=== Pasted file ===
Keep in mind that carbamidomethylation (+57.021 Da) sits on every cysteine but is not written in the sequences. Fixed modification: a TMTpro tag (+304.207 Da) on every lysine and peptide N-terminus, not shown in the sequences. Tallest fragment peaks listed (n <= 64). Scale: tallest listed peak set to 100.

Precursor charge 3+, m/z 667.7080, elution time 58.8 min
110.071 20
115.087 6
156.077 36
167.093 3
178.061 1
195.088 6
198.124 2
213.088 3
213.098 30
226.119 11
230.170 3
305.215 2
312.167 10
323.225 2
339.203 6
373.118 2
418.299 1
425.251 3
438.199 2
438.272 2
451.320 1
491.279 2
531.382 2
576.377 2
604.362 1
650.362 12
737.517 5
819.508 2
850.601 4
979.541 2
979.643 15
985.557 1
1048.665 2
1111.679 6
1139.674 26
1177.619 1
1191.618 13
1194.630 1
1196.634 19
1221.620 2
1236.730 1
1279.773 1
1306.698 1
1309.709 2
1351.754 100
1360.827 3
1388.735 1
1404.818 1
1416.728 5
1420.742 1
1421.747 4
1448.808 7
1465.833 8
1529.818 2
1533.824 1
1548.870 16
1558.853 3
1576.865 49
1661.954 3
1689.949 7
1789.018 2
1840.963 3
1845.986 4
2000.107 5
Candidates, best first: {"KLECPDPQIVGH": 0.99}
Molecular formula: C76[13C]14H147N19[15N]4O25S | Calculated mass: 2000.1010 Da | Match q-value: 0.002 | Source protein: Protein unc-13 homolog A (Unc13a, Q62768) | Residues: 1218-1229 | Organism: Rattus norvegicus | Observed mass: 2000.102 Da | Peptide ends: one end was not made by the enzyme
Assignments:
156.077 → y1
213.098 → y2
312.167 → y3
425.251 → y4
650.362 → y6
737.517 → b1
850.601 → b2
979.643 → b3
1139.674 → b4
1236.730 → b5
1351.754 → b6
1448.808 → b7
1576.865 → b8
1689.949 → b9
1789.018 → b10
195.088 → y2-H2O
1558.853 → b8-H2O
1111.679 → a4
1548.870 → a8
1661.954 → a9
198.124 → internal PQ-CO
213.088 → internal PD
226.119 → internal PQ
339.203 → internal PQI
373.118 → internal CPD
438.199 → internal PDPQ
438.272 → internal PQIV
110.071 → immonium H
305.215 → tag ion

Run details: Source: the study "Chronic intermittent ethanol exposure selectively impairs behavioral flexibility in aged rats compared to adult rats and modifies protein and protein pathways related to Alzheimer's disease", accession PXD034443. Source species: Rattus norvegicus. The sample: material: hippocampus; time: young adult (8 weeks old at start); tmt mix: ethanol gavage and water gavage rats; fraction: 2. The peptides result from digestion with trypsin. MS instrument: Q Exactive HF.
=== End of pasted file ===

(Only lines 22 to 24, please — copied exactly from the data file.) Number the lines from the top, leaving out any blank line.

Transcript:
438.272 2
451.320 1
491.279 2